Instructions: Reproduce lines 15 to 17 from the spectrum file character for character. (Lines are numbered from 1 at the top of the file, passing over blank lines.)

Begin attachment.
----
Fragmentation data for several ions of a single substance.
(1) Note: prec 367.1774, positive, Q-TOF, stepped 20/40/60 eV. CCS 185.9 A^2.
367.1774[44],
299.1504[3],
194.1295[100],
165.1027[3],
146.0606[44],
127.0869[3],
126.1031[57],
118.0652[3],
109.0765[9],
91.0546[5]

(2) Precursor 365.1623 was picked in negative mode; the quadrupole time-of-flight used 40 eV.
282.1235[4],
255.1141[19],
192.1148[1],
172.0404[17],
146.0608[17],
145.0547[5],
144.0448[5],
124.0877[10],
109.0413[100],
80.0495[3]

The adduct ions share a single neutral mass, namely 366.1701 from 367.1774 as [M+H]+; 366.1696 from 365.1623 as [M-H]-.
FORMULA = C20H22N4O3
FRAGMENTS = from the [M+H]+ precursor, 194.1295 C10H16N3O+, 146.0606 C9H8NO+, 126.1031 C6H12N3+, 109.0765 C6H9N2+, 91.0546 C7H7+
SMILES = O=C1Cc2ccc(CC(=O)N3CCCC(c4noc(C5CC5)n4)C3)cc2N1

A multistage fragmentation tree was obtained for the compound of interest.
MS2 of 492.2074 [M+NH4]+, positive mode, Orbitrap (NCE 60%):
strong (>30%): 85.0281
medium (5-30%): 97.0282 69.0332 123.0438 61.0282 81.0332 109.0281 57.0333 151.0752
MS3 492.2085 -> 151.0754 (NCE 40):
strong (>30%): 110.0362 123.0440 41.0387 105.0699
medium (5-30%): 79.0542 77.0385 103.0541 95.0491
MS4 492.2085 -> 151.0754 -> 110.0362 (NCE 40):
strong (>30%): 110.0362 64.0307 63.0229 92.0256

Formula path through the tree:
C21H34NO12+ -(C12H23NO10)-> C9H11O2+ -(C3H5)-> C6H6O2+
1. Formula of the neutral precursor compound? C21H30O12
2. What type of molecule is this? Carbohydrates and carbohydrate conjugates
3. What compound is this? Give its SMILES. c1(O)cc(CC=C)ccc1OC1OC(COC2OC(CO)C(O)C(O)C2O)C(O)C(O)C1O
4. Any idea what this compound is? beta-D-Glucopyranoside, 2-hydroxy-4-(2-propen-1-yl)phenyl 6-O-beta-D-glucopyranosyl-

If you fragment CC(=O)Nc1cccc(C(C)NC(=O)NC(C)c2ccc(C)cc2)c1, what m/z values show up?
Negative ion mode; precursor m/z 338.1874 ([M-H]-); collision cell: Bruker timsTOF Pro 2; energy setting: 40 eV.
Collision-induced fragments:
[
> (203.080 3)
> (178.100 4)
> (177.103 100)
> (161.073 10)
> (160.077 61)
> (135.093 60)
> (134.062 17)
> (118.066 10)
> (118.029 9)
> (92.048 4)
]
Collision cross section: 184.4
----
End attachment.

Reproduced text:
255.1141[19],
192.1148[1],
172.0404[17],